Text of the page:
Post-classical ambient minimalism for crepuscular airports

Disquiet Junto 0258: Sonic Climate [repost]

Someone suggested that Suss Müsik repost our contributions to the weekly Disquiet Junto projects, because they enjoy reading the explanations of the tracks. While you’re reading the original post, make sure you check out the other contributors’ works as well.

It’s winter at Suss Müsik headquarters; today is the first truly cold day of the season. The first evidence of winter is usually the hollow sound of the wind blowing through our chimney and rattling through the studio ductwork. The greenery outside has begun its period of dormancy, the colorful vibrancy of fall replaced with a neutral thicket of browns and greys. We may get snow tonight.

WInter coincides with the holiday season. Bells can be heard ringing through the streets and there’s a sentimental magic to the air. After the holidays, an abyss takes over where sunlight is scarce. Those who embrace the festivities of December will isolate themselves come January, especially when winter storms are fierce and roads are impassable.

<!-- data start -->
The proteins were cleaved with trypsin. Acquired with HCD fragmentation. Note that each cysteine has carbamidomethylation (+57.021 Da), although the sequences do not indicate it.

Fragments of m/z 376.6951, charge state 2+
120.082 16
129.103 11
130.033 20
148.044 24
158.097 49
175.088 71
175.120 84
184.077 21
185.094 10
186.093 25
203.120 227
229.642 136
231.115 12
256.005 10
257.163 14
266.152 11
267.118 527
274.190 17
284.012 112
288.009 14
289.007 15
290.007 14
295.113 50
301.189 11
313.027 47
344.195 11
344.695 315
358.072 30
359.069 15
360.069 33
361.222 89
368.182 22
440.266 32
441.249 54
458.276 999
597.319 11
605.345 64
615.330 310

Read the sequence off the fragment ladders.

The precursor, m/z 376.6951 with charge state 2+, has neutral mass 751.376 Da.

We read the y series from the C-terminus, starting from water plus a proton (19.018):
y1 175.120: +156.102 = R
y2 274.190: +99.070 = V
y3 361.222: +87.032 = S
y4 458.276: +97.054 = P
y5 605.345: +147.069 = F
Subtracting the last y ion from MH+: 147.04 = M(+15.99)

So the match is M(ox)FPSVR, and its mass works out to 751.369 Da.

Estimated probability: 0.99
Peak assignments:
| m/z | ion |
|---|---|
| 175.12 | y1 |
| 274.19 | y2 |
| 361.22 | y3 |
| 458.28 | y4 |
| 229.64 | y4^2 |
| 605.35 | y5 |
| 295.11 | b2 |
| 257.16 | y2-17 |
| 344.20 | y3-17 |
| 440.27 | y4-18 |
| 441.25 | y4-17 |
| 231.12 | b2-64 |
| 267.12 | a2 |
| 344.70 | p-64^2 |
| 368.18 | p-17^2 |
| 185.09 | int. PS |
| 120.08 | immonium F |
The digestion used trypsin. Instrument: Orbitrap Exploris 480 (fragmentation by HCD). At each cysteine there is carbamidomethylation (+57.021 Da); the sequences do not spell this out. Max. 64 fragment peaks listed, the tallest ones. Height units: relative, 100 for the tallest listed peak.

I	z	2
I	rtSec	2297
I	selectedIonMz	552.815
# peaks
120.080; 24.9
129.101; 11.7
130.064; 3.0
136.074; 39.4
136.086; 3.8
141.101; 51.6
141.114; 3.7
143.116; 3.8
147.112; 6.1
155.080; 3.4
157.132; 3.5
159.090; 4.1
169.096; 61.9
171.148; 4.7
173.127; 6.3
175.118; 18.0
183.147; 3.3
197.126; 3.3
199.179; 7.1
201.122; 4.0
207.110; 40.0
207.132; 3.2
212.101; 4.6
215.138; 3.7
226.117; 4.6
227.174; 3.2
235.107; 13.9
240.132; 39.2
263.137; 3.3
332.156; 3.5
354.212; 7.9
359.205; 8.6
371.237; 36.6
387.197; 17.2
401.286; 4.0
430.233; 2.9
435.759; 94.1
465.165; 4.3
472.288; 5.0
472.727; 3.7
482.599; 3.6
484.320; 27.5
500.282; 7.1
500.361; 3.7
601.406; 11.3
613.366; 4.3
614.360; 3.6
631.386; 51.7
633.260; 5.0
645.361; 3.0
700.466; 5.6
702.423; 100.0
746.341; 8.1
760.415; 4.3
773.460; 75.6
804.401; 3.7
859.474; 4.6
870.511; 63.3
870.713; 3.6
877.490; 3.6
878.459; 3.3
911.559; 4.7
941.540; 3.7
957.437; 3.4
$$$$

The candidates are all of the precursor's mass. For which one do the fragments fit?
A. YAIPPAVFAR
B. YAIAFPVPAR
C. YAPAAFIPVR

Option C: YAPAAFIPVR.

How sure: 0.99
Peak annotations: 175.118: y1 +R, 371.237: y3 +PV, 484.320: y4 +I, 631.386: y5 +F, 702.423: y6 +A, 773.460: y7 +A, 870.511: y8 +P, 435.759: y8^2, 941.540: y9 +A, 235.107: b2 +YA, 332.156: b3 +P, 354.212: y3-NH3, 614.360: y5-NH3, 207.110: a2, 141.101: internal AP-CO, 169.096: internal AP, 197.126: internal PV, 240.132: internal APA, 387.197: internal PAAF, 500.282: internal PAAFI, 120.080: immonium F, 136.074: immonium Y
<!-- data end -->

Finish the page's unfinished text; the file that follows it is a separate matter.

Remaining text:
An aside: Suss Müsik recalls spending time in the farthest reaches of the north, where the construction and logging industries come to a halt between November and April. Unemployment in those parts is rampant during the cruel winter months. People exist in quiet desperation, waiting in solitude for the spring thaw with only cabin fever and a bottle of Thunderbird for company.

For this short piece, Suss Müsik attempts to channel three elements of the winter season: the first breaths of an early snowfall, the Yuletide celebration, and that moment of terror when the walls close in. A simple piano motif builds upon a bed of mallet percussion and ceramic flute, followed by an insistent beat topped with fuzzy bass and snarky guitar feedback.

We didn’t intend to make such a dark piece, but the muse goes where it goes. The piece is titled Weltschmerz, a German word that describes the melancholy feeling of being disconnected from the physical world.

Featured are the beautifully spatial tones of ceramic artist John Kulias playing a homemade Native American flute. Check out his work at Meadowlark Flutes and his wonderful YouTube channel.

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